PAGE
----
One of the Marine Corps’ greatest heroes had to earn his “butter bars” (as the rank of second lieutenant is called because the devices are yellow/gold in color) not once or twice, but three times before it stuck.
Lewis B. Puller dropped out of college in 1918 and joined the Marines in an attempt to get to France before World War I ended, but he was assigned to training new Marines in the states instead. He attended noncommissioned officer training as a corporal and was appointed to the Marine Officers Basic School. Upon graduation in 1919, he was commissioned as a second lieutenant in the reserves- butter bar #1.
Unfortunately, the war had wrapped up and the Marine Corps was downsized only 10 days later. Puller was placed on the inactive list.
Puller re-enlisted as a corporal to join Marines headed to Haiti to serve in the Gendarmerie d’Haiti, a police force with predominantly white men serving as officers over rank and file troops recruited from the local Haitian population. Puller began his service in the Gendarmerie as a second lieutenant while keeping his U.S. Marine Corps rank of corporal. Butter bar yet again…but not for long.
While in Haiti, he attempted multiple times to regain his U.S. commission but was denied each time. He also led several successful raids through the jungles of Haiti, but still no butter bar.
When he returned to America in 1924 he was finally commissioned as an officer for keeps. In 1928 he was assigned to the Guardia Nacional, a Nicaraguan military force led by U.S. officers that fought anti-government rebels in that country.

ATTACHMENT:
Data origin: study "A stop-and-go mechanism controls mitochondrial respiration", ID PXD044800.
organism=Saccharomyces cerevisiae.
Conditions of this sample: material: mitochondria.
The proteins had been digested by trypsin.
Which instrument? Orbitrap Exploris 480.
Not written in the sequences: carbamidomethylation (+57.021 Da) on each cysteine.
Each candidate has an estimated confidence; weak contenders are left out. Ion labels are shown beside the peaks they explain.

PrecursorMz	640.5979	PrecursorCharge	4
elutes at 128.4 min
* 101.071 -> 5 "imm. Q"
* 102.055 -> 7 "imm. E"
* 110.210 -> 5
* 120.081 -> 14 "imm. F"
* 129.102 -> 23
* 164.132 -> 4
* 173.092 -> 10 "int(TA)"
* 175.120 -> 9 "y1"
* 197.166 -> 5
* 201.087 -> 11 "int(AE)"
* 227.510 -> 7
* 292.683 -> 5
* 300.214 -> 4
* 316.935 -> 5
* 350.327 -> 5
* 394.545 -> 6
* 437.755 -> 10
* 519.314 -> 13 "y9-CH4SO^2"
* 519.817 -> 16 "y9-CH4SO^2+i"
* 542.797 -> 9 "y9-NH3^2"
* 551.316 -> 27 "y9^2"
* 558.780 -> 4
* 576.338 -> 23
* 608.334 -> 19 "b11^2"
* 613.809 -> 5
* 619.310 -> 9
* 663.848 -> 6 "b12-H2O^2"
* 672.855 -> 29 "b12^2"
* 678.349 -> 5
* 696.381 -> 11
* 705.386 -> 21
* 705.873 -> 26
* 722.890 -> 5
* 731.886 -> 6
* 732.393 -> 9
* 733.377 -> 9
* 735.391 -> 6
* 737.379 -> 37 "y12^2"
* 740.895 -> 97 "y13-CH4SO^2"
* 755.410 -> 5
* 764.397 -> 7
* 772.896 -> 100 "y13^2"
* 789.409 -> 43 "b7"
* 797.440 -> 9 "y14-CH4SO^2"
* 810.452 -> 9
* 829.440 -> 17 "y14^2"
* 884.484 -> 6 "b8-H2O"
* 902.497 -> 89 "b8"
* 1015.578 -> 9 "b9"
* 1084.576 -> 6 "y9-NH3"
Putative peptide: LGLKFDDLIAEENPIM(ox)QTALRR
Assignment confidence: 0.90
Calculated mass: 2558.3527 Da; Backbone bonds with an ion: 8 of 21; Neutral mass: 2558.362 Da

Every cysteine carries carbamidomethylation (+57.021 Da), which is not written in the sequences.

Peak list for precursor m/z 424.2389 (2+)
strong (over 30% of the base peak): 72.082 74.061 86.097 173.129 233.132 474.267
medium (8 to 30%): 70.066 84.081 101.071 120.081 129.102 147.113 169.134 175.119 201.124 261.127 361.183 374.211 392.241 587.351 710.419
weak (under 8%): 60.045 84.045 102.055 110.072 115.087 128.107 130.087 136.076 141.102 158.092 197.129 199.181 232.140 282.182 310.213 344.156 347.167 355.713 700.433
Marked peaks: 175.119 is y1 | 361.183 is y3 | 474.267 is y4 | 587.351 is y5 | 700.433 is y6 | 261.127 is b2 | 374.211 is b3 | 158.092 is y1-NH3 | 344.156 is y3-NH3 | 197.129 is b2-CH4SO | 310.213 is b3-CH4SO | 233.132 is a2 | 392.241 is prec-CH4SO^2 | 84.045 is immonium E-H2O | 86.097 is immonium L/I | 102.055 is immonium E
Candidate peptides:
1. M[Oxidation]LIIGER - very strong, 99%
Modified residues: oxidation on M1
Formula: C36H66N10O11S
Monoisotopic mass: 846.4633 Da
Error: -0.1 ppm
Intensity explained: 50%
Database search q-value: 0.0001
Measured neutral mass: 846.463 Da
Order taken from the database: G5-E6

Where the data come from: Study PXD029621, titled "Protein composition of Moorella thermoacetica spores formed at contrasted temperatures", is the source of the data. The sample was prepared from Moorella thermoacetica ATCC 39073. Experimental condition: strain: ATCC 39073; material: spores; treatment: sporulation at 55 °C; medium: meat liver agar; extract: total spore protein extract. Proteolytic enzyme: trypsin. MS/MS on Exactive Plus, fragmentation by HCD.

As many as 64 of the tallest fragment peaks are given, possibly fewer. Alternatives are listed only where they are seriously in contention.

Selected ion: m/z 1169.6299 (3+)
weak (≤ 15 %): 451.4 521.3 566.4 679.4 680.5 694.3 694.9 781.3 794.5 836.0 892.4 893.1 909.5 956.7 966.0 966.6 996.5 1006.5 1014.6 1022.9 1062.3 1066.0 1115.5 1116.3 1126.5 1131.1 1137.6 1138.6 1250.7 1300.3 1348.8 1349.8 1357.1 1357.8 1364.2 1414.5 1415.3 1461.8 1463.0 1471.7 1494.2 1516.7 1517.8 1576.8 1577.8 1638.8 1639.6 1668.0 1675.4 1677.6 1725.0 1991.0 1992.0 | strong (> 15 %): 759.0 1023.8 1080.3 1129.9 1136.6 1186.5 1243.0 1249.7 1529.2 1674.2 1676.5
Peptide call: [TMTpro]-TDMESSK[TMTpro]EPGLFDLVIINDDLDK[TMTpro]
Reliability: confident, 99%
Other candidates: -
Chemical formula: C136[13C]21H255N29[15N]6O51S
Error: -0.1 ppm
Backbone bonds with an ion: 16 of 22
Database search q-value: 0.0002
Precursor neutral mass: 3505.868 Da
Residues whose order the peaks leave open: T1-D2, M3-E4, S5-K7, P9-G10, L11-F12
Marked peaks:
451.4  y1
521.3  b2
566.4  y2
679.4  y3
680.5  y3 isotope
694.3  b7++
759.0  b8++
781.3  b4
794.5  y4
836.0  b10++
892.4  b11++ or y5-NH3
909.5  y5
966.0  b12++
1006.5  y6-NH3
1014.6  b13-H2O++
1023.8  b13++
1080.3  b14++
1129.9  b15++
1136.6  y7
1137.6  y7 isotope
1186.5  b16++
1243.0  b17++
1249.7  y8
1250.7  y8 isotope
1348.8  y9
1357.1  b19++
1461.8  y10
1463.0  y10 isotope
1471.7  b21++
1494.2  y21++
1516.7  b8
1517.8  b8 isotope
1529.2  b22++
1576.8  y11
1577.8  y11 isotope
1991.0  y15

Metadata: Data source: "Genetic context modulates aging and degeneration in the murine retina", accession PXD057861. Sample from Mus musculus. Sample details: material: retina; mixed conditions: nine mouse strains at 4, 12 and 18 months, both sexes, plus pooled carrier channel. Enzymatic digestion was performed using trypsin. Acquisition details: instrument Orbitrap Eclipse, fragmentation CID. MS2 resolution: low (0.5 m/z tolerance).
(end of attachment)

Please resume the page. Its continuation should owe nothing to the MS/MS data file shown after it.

In Nicaragua, Puller earned his first and second of five Navy Crosses and began climbing the officer ranks. After tours of the Pacific and a period training new Marine officers, he returned to combat in World War II and earned two more Navy Crosses. He also fought at Korea, leading the 1st Marine Regiment during the breakout from Chosin Reservoir and earning his fifth Navy Cross.
Over this 27-year period, Puller had made it to the rank of major general. He retired amid medical problems in 1955 and was granted a “tombstone promotion” to lieutenant general. These were promotions given selectively to troops with combat citations to confer extra prestige upon leaving the service, but they didn’t entitle the service member to any additional retirement pay. He died in 1971.